Chris Pratt with a baby velociraptor in "Jurassic World: Fallen Kingdom." 

Chris Pratt with a baby velociraptor in "Jurassic World: Fallen Kingdom."  Credit: Universal Pictures

“Jurassic World: Fallen Kingdom,” the fifth film in the dinosaur franchise, is a blockbuster with unsettling undertones. Some of them come courtesy of the Spanish director J.A. Bayona, whose best-known films — “The Orphanage,” “A Monster Calls” — have touches of horror. Some of the dark moments, though, reflect larger concerns about the world: What we’re doing to it, and what the results will be.

“These creatures were here before us,” says chaos theoretician Ian Malcom, played by Jeff Goldblum in a brief but welcome return. “And if we’re not careful, they’ll be here after us.”

It’s always tempting to read cultural relevance into a blockbuster. “The Dark Knight” echoed post-9/11 fears of terrorism; “War for the Planet of the Apes” reflected new concerns about democracy’s future. Often it’s coincidental, but there is something slightly freaky about watching a movie filmed in Hawaii (as all “Jurassic” movies are) that centers on an exploding volcano mere days after the devastating eruption of Kilauea. “Fallen Kingdom” is at heart just well-made entertainment, with all the action, effects, romance and humor that have kept this franchise alive since Steven Spielberg’s original film in 1993. It’s the quieter, more sober moments, though, that will stay with you.

Written by Colin Trevorrow (who directed the previous installment) with Derek Connolly, “Fallen Kingdom” sticks to the series’ dependable template. On one side of the dinosaurs are the do-gooders, represented by animal lover Claire Dearing (Bryce Dallas Howard) and her sometime boyfriend Owen Grady (Chris Pratt), a roguish raptor trainer. On the other side are the profiteers, played by an excellent Rafe Spall and Toby Jones, who want to turn the dinos into living weapons. When that volcano explodes on the dinosaurs’ home of Isla Nublar, each side races to evacuate the animals.

The new twist on the “Jurassic” genre comes with Maisie (Isabella Sermon), a little girl who lives in a spooky old mansion that will eventually be invaded by raptors, ankylosauri and the iconic T. rex. Her connection to all this is a little tenuous, but her location gives Bayona an excuse to go Gothic, especially when a cunning new genetic creation, the Indoraptor, slinks into her room and slides a sadistic claw up her bedsheet.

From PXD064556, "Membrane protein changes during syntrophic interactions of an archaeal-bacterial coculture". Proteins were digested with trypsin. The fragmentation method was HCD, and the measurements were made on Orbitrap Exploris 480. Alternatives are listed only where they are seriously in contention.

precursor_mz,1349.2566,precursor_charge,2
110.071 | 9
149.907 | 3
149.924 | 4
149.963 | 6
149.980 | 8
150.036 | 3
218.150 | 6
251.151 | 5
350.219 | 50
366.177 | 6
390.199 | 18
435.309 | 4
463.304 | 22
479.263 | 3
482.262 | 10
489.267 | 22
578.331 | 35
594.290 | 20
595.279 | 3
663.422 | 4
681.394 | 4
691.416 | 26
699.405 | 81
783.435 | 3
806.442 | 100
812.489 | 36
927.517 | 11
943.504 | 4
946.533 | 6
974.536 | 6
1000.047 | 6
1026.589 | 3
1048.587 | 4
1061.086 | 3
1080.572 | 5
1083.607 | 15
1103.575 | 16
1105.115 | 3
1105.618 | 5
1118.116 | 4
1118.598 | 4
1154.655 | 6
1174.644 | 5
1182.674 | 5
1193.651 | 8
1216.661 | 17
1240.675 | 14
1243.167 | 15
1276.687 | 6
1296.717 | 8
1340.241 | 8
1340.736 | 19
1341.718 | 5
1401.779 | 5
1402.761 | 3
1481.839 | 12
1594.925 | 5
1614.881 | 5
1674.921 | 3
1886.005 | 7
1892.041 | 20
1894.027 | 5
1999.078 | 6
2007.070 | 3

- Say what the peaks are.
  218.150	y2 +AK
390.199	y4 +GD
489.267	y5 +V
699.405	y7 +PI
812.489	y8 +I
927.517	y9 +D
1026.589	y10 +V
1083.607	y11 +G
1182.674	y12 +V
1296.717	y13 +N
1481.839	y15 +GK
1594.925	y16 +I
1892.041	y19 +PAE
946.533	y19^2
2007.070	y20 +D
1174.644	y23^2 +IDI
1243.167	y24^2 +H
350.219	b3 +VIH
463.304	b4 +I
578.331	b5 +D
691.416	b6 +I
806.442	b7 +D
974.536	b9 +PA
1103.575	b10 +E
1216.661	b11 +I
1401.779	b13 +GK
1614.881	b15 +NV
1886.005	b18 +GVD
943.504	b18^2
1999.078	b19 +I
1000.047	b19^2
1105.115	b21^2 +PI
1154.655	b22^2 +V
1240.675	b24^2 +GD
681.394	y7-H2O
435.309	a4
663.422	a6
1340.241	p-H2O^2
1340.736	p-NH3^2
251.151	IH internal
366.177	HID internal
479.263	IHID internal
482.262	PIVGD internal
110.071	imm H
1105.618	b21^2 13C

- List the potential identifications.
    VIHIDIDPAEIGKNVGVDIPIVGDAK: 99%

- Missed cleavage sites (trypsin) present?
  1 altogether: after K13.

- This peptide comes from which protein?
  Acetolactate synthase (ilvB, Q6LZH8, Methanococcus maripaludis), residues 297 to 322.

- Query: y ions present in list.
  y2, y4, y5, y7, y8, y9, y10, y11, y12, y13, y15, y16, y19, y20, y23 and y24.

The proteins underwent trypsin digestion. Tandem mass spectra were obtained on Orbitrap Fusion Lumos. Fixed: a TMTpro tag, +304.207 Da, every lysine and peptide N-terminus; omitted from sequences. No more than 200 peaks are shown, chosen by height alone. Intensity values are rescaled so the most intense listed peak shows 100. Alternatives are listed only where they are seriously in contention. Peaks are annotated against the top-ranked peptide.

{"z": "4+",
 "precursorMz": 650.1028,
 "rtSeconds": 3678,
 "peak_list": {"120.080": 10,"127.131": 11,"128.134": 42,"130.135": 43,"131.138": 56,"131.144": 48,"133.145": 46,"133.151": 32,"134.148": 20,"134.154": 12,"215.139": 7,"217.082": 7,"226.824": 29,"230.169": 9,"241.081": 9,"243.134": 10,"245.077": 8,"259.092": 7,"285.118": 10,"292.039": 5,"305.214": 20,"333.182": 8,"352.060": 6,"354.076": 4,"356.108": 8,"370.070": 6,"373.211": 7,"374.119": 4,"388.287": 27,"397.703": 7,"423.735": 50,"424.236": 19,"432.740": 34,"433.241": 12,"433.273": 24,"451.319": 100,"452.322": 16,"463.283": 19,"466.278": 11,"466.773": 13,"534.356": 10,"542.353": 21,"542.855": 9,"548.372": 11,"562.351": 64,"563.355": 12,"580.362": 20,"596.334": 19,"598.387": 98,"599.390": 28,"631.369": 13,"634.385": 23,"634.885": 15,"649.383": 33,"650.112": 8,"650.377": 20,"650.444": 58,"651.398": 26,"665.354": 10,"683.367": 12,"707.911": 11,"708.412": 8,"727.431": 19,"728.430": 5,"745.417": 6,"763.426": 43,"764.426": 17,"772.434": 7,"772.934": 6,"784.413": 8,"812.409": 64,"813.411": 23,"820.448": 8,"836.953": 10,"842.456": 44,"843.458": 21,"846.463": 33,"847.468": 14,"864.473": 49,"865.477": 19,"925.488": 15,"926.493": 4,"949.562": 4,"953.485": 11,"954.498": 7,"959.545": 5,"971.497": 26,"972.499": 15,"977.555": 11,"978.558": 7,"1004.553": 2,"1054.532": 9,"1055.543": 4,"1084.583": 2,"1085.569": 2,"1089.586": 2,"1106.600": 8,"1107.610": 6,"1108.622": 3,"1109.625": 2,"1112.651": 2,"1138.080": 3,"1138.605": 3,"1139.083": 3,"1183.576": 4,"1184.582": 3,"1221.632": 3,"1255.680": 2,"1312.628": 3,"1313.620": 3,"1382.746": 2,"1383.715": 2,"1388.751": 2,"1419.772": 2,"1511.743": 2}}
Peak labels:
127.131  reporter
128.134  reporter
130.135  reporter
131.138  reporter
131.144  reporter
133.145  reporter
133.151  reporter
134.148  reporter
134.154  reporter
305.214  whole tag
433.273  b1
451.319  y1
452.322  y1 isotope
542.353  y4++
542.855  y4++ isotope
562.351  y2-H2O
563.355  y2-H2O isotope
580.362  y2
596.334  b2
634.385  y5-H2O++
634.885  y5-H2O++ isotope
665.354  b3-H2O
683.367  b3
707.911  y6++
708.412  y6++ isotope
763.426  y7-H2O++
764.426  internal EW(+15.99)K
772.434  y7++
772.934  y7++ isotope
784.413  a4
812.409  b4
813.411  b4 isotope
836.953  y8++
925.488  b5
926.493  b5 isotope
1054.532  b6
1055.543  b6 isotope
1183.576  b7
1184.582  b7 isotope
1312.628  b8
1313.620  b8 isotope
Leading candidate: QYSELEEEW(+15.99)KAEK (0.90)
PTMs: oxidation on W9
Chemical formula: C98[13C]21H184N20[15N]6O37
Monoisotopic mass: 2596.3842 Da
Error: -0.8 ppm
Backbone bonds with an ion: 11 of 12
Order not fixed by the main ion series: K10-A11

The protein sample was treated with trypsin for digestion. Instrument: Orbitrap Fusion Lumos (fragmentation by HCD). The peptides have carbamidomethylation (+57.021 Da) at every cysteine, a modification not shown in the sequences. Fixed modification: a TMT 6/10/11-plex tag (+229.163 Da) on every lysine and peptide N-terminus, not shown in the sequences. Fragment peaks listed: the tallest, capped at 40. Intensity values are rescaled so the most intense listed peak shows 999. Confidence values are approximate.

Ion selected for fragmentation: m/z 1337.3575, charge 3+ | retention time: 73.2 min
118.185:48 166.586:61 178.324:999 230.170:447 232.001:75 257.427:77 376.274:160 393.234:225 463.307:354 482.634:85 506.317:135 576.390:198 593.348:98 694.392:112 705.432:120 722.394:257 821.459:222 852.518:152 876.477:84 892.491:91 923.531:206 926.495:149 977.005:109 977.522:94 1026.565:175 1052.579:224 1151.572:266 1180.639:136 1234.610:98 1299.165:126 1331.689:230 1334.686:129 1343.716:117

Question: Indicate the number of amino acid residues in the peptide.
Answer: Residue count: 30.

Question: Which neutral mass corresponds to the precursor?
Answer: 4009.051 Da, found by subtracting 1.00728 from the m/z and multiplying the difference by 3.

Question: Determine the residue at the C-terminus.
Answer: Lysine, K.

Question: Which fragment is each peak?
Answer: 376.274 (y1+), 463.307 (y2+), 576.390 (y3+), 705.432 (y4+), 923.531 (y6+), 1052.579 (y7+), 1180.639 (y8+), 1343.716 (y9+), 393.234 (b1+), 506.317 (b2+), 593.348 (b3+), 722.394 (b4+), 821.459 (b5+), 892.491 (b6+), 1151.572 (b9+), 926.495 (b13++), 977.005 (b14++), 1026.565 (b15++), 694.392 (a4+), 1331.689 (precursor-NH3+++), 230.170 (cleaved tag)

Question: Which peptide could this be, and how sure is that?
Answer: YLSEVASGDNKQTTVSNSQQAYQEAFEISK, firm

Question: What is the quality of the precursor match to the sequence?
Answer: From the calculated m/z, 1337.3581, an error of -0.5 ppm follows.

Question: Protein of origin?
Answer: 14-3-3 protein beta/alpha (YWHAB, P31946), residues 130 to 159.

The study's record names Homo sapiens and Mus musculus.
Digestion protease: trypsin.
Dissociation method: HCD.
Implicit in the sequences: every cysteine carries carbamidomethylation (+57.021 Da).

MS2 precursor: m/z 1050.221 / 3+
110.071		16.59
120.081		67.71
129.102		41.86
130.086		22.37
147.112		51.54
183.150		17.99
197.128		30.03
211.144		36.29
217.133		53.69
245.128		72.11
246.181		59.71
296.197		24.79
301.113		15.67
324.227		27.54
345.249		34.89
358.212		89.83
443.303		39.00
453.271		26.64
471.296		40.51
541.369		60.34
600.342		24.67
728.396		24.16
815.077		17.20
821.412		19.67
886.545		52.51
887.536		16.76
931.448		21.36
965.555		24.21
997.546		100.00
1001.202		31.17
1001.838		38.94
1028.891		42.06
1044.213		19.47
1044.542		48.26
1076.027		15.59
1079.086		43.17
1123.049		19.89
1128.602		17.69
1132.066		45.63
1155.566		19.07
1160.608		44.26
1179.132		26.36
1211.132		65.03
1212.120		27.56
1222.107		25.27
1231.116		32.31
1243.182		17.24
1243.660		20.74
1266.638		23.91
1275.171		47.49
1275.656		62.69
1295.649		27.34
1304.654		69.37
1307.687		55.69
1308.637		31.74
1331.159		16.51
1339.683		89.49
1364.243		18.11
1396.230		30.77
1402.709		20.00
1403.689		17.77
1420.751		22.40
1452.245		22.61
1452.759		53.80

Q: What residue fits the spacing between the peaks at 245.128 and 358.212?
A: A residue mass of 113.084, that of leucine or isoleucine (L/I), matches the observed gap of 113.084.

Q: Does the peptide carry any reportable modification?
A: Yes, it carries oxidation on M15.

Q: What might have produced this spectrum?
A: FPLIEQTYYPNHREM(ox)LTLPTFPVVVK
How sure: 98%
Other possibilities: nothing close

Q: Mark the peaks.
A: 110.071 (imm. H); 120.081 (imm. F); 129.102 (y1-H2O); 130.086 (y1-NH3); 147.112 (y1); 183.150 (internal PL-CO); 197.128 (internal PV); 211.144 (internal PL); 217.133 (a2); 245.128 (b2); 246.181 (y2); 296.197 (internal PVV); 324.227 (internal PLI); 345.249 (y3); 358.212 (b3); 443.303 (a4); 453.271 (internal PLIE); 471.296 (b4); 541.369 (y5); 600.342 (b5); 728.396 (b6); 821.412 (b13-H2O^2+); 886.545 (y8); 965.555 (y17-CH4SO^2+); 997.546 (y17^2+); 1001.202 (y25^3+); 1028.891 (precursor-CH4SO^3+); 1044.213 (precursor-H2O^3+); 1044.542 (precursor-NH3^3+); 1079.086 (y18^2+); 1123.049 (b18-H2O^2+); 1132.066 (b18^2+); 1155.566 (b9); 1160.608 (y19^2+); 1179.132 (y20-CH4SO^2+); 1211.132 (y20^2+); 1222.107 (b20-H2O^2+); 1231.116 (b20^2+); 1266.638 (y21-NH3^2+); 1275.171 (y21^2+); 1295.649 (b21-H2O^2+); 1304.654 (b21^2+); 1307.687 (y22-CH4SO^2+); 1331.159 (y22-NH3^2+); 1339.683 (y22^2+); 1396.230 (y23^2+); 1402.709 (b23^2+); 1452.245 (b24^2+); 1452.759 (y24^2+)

“Jurassic World: Fallen Kingdom” packs a lot into its two-hour running time and moves at such a terrific clip that we barely have time to register just how potentially dire things are getting. Fortunately, Goldblum’s Malcolm is here to explain it to us, and to drive home just how ominous this movie’s title really is.


Seen all the “Jurassic” movies, but still craving more on-screen dinos? There are options, but be warned: This genre is not at the top of the cinematic food chain. Here’s a quick guide to what’s out there:

ONE MILLION YEARS B.C. (1966) A minor classic from stop-motion master Ray Harryhausen. The dinos may not dazzle like today’s CGI creatures, but they have a warmth and personality that computers still can’t fully replicate. Bonus points for casting Raquel Welch as Loana the Fair One in an animal-pelt bikini.

THE LAND BEFORE TIME (1988) Directed by former Disney bigwig Don Bluth, this animated film is more cute than terrifying, which makes it best for very young viewers. The plot centers on several tiny dinos (with names like Littlefoot, Duckie and Petrie) who embark on a journey toward the Great Valley.

THE FLINTSTONES (1994) This live-action version of the animated television show, starring John Goodman as Fred, tends to split opinions: Some found it a boisterous if slightly crude comedy, while others found it an ugly-looking grotesquerie. The barks of Dino the dinosaur are archived audio of Mel Blanc from the original show.

JOURNEY TO THE CENTER OF THE EARTH (2008) While not an official remake nor sequel to the 1959 film, this family-friendly adventure marks one of the last times Brendan Fraser, that dependable charmer, appeared in a major role. Here he plays volcanologist Trevor Anderson, who discovers a prehistoric world within our own. A pre-”Hunger Games” Josh Hutcherson stars as Anderson’s 13-year-old nephew, Max. — RAFER GUZMAN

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